Monday, August 30, 2010
It's been a rough month for disability obituaries. We lost historian Paul Longmore (1946-2010), of course, and activist Barbara Knowlen (1941-2010), and I've recently learned of another: Rev. Howard L. Rice (1932-2010), former chaplain and Professor of Ministry at the San Francisco Theological Seminary, and once the moderator of the Presbyterian Church USA (the annually elected head for the whole denomination). Rice died August 8.
Rice (pictured at left) was diagnosed with multiple sclerosis as a young man, and used a wheelchair or crutches much of his adult life. (Later in life, the MS diagnosis was changed to spinal cord damage.) As a minister, he experienced first-hand the barriers that church buildings and their congregations present to disabled people, especially to disabled worship leaders. I heard him speak at a conference once, about deciding that he wasn't going to accept speaking invitations at inaccessible churches anymore--it wasn't practical ("If we can't go, we can't come," he noted, on the problem of accessible restrooms), and it wasn't tolerable on any other grounds either. When he did speak from an accessible pulpit once, he declared, "I don’t believe you have to preach from a pulpit. But it’s nice to have the choice."
Friday, August 27, 2010
Originally published: August 20, 2010 6:45 PM
Updated: August 20, 2010 10:01 PM
By ZACHARY R. DOWDY firstname.lastname@example.org
Pennsylvania-based Woods Services is 100 miles from Long Island but it is one of nearly 20 residential facilities where Nassau and Suffolk send their children, men and women with emotional problems or developmental disabilities - mainly because not enough suitable beds exist in New York State.
The counties' departments of social services have adults and children spread among about 20 facilities in nearby states. Woods serves 830 children and adults alone hailing from 20 states, said Woods spokeswoman Cheryl Kauffman.
Nassau and Suffolk officials say that they try to place their charges in locations that are close to home, but the shortage of beds and appropriate expertise in New York makes it all but impossible.
"It should also be noted that there is a scarcity in New York State of the types of residential programs required for those children afflicted with developmental disabilities and severe emotional, cognitive and behavioral problems," said Karen Garber, a spokeswoman for Nassau's Department of Social Services. "Regretfully, often times the only placements available for such children are located out of state."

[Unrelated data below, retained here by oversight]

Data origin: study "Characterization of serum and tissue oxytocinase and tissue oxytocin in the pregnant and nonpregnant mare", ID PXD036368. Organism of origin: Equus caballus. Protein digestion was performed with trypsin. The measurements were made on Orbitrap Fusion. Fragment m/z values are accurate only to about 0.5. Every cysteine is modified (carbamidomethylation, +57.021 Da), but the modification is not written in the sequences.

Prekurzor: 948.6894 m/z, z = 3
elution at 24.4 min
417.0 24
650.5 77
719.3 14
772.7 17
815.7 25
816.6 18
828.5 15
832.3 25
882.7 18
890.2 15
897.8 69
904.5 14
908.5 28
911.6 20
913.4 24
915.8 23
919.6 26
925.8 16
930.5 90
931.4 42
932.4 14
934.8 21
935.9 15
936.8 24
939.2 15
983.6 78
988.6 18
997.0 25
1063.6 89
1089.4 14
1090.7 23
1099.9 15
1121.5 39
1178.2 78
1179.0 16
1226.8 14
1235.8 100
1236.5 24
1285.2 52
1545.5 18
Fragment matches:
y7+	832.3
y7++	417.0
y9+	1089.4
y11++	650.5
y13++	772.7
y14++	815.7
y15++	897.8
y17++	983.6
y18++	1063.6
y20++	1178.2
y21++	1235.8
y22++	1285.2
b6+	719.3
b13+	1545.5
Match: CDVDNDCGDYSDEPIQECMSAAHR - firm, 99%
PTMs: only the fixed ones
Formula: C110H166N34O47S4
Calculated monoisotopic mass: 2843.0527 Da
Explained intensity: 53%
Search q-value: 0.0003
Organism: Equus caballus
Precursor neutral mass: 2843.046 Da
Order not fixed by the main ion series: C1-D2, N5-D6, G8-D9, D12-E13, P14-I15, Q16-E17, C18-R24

Nassau and Suffolk officials said they verify whether a facility has a license and clean safety record before placing children or adults there. They also try to place people in the "least restrictive environment" that also fulfills the client's needs.
Originally published: August 20, 2010 7:13 PM
Updated: August 20, 2010 10:43 PM
By ZACHARY R. DOWDY email@example.com
Quick Summary: Nassau and Suffolk officials are removing their residents with special needs from a Pennsylvania care facility that has been the site of the deaths of two autistic Long Island men.
Nassau and Suffolk officials are removing their residents with special needs from a Pennsylvania care facility that has been the site of the deaths of two autistic Long Island men.
The Nassau Department of Social Services confirmed that it is searching for new homes for two of the people whom the agency placed at Woods Services in Langhorne, Pa.
A third Nassau resident was removed from the facility Wednesday night, county officials said.
Nassau has been using the company's services since 2000 and Suffolk has used it since 1996, officials said.
Suffolk officials said they are also trying to find new homes for the eight Suffolk children in Woods' custody.
"Nassau County Department of Social Services takes all allegations of abuse and neglect very seriously," said DSS Commissioner John Imhof. "Upon receiving information from New York State Office of Children and Family Services regarding Woods Services, DSS immediately stopped placing additional children in that facility."
Suffolk DSS Commissioner Gregory Blass said, "In light of recent tragic events, the department is taking immediate action to remove all children within our care from Woods Services."
Citing "gross incompetence, negligence and misconduct," the Pennsylvania Department of Public Welfare revoked Woods Services' license to operate a residential facility and prevented it from admitting any new people after the July 24 death of Bryan Nevins, 20, of Oceanside. The autistic man died after being left inside a hot van for several hours.
A Woods Services employee faces involuntary manslaughter charges in that case.
Pennsylvania Department of Public Welfare spokesman Michael Race said his office is investigating the death of Nevins.